There are a lot of terms thrown about when people discuss viruses and pandemics. It’s important to know what these are in order to better understand the data and information you’re exposed to. I’ll expand this list as needed, but the information we’ll be going over soon will contain these terms.
Epidemic – Spread of an infectious disease within a localized community.
Pandemic – Disease prevalent over the entire world.
Mortality Rate or Death Rate – a measurement of deaths scaled to the total population. Often expressed in terms of number of deaths per 1,000 or per 1,000,000.
CFR – Case Fatality Rate – The number of deaths in relation to the total number diagnosed with the disease over a certain period of time. The CFR is only finalized when all of the cases have been resolved (recover or die).
Infection Fatality Rate – Closely related to the CFR, but tries to the estimates asymptomatic and undiagnosed cases. This can lead to a good deal of speculation, depending on the accuracies of the estimates.
RFR – Resolved Fatality Rate – The number of deaths in relation to the total number of resolved cases (deaths and recovered). As far as I can tell, this isn’t a formal statistic number and first heard about it on Peak Prosperity. One of the issues with interpreting this number is the different incubation periods each person has.
Infection Rate (Rate of Infection) – Typically used to measure the frequency of occurrence of new cases within a defined population for a specified period of time. (Number of infections ÷ Population at Risk) x 100 (or some other constant). This works well when you have a small population, but it’s almost meaningless when looking at the entire US population.
Active Cases (Currently Infected Cases) – People who are still infected with the disease. These are cases that have not resolved yet.
Resolved Cases – People who have either recovered from the infection or have died from it.
Recovered Cases – People who recovered and are no longer infected.
Serious Cases – Infected people who need hospital care.
Critical Cases – Infected people needed Intensive Care.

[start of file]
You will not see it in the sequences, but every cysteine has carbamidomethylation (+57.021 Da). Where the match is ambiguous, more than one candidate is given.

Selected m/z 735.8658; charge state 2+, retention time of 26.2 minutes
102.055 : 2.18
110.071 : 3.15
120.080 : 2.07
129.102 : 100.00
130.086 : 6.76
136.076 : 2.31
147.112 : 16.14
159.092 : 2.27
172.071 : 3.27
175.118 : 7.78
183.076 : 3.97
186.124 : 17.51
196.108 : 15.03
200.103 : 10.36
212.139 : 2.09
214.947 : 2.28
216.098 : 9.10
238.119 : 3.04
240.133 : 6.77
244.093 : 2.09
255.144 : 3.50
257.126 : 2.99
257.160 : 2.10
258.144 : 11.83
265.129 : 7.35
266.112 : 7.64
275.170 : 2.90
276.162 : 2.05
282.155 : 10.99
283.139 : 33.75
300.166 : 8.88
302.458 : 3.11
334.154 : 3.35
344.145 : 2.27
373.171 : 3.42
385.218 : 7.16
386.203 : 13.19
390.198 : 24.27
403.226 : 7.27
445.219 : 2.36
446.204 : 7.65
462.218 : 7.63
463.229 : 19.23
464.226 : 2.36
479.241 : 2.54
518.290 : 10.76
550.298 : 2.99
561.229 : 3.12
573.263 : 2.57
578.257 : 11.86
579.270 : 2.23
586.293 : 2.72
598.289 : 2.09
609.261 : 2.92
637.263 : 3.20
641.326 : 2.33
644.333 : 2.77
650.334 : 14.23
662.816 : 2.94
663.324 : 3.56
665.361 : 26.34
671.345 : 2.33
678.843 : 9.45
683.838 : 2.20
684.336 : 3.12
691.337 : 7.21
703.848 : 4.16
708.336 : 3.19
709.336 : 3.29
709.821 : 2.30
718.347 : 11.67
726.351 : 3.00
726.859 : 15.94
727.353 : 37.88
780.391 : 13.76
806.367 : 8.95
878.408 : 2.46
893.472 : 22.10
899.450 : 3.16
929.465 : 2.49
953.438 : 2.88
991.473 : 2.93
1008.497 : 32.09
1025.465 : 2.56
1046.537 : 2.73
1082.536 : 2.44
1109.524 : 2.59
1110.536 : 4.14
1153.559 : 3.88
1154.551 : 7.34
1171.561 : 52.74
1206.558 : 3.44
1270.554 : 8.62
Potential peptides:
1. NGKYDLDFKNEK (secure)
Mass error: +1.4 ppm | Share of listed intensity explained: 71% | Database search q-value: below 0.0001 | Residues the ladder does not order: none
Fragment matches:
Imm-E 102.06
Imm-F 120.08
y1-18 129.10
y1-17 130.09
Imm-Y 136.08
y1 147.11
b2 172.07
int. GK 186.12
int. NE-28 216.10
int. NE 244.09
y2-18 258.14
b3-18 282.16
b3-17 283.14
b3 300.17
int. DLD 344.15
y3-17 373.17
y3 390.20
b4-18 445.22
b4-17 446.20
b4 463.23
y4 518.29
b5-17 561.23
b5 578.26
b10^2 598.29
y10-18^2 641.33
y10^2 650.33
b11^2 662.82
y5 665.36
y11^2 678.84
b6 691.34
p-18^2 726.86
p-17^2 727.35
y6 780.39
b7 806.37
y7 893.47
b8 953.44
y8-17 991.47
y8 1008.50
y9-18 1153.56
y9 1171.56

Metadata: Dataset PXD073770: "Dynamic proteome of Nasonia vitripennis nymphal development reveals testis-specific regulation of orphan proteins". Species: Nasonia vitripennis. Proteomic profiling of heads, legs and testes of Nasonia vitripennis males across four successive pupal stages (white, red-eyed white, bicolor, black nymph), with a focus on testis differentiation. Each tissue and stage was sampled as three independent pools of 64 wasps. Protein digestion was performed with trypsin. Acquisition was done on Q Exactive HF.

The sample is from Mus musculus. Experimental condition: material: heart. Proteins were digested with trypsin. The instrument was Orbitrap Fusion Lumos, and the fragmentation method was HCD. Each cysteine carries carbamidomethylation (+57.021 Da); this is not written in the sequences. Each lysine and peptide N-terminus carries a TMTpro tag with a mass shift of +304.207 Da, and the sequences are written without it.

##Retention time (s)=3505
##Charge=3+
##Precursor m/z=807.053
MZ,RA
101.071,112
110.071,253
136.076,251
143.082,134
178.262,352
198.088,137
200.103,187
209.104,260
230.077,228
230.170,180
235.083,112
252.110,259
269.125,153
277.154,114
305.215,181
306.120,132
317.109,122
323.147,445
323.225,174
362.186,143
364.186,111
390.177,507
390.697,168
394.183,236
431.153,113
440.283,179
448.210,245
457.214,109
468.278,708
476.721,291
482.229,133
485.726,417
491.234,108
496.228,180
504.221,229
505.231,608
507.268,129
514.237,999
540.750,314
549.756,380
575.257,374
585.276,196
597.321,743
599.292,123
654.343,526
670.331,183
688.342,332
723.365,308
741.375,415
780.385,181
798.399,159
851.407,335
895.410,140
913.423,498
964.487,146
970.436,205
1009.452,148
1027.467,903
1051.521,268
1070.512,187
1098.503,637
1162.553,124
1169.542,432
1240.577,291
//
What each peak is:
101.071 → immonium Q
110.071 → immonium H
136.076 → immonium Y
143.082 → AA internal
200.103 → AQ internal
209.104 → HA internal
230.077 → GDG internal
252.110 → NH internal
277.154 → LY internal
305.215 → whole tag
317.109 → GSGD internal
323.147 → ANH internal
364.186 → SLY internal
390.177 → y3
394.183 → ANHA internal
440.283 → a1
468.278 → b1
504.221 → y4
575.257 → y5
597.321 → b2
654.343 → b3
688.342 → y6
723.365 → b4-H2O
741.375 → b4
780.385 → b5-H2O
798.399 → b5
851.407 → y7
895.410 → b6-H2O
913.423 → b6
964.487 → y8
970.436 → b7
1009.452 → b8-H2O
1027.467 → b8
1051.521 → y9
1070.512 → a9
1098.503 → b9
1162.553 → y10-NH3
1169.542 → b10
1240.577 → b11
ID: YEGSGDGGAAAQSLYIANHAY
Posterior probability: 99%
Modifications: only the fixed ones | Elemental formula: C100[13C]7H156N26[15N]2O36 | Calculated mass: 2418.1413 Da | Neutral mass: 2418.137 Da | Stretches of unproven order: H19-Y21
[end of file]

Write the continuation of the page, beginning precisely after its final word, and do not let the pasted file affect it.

Herd Immunity – When most of a population is immune to an infection, the spread of it will be greatly reduced to those who aren’t (yet) immune. Depending on the how contagious the disease is, we don’t reach herd immunity until 70% to 90% of the population is immune. The spread of the disease will slow as more people become immune to it, so 60% population immunity is better then 30%, or 10%.
R0 (R Naught) – Basic Reproduction Number – A number of how contagious an infection is, by telling you the average number of people an infected person will infect.
Three possibilities exist for the potential transmission or decline of a disease, depending on its R0 value:
- If R0 is less than 1, each existing infection causes less than one new infection. In this case, the disease will decline and eventually die out.
- If R0 equals 1, each existing infection causes one new infection. The disease will stay alive and stable, but there won’t be an outbreak or an epidemic.
- If R0 is more than 1, each existing infection causes more than one new infection. The disease will be transmitted between people, and there may be an outbreak or epidemic.
- (source: https://www.healthline.com/health/r-nought-reproduction-number)
Community Spread – An infection that is spreading randomly in the community.
Isolation – Mitigation taken to protect the patient.
Reverse Isolation – Mitigation to protect you from infection.
N95/100 Rating – Respirators come with a Letter and Number rating:
N – Not resistant to oil
R – Resistant to oil
P – Oil proof
95 – Filters 95% of particles 0.3 microns and larger.
99 – Filters 99% of particles 0.3 microns and larger.
100 – Filters 99.97% of particles 0.3 microns and larger.
There is an great page that spells this out and has some examples of particle sizes. I’d suggest saving this page: https://www.envirosafetyproducts.com/resources/dust-masks-whats-the-difference.html
Some interesting notes:
- 1 micron = 1 micrometer
- the flu is 0.17 microns.
- the coronavirus is 0.125 microns
So, how can a 0.3 micron filter remove viruses less than half that size? Viruses rarely float in the air by themselves; they are usually stuck to something else: bacteria, moisture droplets, etc. The filter media in these masks are electrostatic and attract particles and trap them in the filter.